Spurred by a need to salve economic wounds at home, Japanese investors have sharply accelerated their retreat from the U.S. real estate market they galloped into last decade, said a study released Thursday.
Japanese owners had nearly $6.4 billion in properties in the sales pipeline in 1994, nearly double the $3.4 billion of the previous year, said the 10th annual survey on Japanese investment trends by E&Y; Kenneth Leventhal Real Estate Group.
“It’s a significant retreat,” said Jack R. Rodman, director of the group’s Pacific Rim work.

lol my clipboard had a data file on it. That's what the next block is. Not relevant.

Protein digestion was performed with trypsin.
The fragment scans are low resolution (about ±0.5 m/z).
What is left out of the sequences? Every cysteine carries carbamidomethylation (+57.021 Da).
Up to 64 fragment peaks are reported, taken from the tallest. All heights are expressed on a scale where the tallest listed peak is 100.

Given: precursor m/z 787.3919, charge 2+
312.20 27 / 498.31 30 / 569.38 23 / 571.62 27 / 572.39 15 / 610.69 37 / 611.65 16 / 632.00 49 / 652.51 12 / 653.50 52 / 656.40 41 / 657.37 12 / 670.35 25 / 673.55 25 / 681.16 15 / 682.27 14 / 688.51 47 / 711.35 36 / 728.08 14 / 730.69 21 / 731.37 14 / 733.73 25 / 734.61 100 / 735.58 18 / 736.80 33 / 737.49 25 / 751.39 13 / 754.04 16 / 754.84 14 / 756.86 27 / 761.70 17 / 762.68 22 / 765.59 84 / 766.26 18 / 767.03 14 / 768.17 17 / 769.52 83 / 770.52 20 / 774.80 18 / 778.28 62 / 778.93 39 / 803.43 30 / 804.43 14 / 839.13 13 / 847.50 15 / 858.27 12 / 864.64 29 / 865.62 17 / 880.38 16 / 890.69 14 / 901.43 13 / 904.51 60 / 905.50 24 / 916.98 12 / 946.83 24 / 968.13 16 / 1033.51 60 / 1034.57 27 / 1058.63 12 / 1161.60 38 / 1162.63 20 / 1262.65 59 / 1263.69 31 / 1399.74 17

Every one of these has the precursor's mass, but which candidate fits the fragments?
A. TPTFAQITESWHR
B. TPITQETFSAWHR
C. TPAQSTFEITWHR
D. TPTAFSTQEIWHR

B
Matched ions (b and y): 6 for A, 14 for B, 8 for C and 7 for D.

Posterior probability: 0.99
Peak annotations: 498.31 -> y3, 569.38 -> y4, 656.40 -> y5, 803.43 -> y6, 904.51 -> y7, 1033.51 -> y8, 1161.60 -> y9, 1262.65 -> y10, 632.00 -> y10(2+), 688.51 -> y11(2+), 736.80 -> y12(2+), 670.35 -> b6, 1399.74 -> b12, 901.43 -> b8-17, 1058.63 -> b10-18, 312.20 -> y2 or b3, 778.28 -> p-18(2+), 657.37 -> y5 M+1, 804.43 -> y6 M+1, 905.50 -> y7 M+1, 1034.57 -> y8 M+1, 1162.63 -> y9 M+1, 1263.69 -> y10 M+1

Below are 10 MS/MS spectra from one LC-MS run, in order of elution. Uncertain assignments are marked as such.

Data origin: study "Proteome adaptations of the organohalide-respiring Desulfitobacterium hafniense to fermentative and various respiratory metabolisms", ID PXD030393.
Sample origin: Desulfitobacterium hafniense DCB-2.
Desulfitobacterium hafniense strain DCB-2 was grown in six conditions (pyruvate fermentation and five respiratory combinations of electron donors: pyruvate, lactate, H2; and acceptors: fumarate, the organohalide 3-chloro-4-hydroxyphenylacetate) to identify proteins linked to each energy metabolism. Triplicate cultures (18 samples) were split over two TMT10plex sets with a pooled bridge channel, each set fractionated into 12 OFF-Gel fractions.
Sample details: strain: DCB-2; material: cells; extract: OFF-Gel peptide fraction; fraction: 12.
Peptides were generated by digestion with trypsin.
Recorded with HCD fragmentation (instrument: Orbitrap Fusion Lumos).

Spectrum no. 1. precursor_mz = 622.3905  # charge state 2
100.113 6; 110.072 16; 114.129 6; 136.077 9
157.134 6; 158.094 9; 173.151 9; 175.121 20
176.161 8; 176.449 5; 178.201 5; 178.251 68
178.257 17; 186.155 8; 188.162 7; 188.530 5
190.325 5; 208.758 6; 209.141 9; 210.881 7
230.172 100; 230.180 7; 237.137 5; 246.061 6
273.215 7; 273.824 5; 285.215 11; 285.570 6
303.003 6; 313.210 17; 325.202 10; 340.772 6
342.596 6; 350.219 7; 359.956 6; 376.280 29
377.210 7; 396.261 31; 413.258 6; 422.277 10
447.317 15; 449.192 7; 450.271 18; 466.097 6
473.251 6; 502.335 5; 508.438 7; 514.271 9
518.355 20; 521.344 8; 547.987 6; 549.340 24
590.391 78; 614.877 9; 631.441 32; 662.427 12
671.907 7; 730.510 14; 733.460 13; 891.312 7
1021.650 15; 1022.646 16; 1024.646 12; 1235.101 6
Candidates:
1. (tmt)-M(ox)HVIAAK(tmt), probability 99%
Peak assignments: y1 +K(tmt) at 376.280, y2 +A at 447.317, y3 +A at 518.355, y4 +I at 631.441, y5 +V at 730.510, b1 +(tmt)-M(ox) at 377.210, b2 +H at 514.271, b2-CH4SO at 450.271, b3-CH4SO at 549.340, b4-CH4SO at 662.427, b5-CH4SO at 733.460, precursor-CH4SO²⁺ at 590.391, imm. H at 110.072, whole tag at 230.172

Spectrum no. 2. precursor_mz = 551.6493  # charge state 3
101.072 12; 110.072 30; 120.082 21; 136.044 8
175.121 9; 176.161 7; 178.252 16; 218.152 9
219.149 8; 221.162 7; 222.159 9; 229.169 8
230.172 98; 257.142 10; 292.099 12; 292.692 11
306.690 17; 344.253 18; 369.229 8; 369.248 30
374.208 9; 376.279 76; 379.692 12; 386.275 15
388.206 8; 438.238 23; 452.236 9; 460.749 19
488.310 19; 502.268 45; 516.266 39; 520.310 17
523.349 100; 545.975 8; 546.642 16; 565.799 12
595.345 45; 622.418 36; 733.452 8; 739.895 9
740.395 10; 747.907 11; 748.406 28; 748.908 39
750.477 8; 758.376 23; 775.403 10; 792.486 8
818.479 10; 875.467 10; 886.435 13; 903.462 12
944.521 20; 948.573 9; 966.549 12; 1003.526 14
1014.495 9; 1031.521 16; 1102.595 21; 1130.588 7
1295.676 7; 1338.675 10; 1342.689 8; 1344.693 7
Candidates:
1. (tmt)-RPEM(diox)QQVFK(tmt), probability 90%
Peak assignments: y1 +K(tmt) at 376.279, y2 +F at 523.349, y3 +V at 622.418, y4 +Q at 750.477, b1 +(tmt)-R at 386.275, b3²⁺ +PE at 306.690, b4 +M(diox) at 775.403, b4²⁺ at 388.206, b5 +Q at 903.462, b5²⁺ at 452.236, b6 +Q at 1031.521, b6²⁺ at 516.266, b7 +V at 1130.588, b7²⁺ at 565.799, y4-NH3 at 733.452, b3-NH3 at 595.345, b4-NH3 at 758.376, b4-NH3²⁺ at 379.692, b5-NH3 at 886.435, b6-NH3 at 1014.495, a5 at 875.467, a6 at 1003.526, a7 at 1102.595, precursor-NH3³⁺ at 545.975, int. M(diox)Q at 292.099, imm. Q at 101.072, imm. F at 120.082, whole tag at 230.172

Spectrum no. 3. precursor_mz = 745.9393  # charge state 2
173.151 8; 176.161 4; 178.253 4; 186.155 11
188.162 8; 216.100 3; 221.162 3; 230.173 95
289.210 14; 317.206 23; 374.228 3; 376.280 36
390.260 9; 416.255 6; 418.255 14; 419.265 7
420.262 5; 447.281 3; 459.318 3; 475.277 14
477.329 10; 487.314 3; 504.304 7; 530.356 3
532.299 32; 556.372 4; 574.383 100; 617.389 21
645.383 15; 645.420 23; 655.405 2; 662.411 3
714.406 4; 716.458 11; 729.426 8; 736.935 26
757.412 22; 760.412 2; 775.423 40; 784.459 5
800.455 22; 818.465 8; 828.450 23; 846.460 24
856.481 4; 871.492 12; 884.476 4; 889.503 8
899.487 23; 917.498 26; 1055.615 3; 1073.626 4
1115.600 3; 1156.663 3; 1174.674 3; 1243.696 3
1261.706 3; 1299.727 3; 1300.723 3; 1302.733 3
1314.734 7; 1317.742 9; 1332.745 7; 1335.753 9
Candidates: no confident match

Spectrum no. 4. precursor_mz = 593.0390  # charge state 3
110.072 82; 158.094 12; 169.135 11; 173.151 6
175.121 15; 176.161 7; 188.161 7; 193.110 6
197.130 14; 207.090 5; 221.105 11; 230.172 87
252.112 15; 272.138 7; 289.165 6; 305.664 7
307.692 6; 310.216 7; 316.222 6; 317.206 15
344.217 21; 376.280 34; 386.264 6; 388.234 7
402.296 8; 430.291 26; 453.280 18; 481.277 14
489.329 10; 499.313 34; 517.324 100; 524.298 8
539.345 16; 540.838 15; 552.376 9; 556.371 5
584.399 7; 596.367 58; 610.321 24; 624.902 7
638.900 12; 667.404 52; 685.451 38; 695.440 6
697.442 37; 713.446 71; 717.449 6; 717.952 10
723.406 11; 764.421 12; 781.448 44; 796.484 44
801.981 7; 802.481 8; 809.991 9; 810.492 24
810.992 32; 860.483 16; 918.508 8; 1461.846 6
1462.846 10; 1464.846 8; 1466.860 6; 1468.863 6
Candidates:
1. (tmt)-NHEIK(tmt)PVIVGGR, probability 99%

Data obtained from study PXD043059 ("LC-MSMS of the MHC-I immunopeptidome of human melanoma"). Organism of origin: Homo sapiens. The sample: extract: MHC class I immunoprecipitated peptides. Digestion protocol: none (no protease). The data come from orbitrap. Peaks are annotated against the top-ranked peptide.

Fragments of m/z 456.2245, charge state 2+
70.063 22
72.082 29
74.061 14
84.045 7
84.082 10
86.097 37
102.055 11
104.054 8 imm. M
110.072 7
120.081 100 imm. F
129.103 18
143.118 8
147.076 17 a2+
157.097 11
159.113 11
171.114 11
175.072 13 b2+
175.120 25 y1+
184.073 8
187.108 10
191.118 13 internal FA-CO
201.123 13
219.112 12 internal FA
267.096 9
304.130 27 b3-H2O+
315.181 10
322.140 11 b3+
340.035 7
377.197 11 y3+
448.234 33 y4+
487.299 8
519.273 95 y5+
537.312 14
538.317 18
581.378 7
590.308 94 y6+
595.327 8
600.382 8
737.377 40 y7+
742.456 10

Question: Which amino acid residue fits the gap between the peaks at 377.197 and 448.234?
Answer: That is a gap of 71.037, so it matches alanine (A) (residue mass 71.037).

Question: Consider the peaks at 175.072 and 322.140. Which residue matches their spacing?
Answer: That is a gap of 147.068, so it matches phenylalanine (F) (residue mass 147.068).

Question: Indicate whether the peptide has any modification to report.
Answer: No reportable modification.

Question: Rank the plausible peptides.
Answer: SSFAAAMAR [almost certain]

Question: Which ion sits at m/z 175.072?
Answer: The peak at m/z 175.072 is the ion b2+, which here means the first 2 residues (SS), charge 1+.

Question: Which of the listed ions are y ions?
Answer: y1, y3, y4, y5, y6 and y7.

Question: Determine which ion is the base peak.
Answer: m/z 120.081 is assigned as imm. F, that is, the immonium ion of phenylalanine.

“Over the next five years, you’ll see the vast majority of the $77 billion the Japanese invested in U.S. real estate since 1985 change hands.”
Commerce Department figures show the Japanese influx of new investment in the United States, which reached an annual peak of $12 billion in 1990, fell to $500 million last year.
Only recently have Japanese companies been willing to consider sales of tarnished U.S. properties.
sponsored According to two 2015 surveys, 62 percent of Americans do not have enough savings to handle an unexpected emergency, much less any long-term plans.